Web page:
Comparative Genomic Analysis Provides Insights into the Phylogeny, Resistome, Virulome, and Host Adaptation in the Genus Ewingella

Pathogens. 2020 Apr 28;9(5):330. doi: 10.3390/pathogens9050330.


Ewingella americana is a cosmopolitan bacterial pathogen that has been isolated from many hosts. Here, we sequenced a high-quality genome of E. americana B6-1 isolated from Flammulina filiformis, an important cultivated mushroom, performed a comparative genomic analysis with four other E. americana strains from various origins, and tested the susceptibility of B6-1 to antibiotics. The genome size, predicted genes, and GC (guanine-cytosine) content of B6-1 was 4.67 Mb, 4301, and 53.80%, respectively. The origin of the strains did not significantly affect the phylogeny, but mobile genetic elements shaped the evolution of the genus Ewingella. The strains encoded a set of common genes for type secretion, virulence effectors, CAZymes, and toxins required for pathogenicity in all hosts. They also had antibiotic resistance, pigments to suppress or evade host defense responses, as well as genes for adaptation to different environmental conditions, including temperature, oxidation, and nutrients. These findings provide a better understanding of the virulence, antibiotic resistance, and host adaptation strategies of Ewingella, and they also contribute to the development of effective control strategies.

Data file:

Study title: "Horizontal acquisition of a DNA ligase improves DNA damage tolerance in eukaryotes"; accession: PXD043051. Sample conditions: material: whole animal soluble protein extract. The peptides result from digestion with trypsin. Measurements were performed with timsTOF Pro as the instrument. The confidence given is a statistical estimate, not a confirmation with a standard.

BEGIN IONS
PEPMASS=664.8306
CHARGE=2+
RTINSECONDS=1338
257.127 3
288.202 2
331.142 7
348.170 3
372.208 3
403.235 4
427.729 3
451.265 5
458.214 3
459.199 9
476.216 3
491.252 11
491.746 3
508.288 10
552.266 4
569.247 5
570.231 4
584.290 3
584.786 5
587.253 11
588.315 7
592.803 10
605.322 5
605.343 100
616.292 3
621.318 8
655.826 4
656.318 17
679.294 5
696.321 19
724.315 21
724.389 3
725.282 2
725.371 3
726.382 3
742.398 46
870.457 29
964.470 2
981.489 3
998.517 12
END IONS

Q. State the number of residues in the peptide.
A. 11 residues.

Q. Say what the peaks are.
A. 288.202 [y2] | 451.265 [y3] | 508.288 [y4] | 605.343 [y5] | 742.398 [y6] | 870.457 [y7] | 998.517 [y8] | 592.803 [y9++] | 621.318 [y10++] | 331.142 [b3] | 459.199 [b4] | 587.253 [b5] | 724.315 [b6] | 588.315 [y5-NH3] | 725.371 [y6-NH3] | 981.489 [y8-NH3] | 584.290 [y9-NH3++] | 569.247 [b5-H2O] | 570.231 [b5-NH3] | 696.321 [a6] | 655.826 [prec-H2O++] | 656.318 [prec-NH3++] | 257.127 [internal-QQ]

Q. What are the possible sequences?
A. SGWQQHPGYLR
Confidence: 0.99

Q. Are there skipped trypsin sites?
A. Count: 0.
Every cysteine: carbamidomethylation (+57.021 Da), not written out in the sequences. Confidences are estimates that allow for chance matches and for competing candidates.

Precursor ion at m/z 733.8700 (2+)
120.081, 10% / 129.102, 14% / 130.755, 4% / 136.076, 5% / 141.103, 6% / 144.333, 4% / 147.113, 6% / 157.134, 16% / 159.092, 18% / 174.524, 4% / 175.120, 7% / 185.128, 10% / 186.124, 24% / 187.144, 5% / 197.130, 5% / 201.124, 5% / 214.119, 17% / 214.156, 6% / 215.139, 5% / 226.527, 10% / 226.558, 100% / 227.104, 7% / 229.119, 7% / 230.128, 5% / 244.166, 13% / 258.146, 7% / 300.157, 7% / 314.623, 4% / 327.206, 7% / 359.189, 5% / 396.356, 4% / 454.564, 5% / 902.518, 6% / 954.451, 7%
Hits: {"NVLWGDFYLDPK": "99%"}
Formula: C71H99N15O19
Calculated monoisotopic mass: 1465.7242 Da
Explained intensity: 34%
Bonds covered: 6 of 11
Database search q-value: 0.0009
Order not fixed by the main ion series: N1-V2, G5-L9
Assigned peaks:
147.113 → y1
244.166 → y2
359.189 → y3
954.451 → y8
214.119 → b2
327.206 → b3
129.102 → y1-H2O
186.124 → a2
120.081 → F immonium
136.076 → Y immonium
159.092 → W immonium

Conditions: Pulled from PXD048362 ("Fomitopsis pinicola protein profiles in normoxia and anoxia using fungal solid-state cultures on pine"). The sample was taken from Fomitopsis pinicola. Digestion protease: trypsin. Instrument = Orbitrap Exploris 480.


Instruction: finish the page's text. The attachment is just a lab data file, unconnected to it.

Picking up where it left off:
Keywords: Ewingella americana; antibiotic resistance; brown rot disease; needle mushroom; virulence genes; whole-genome sequencing.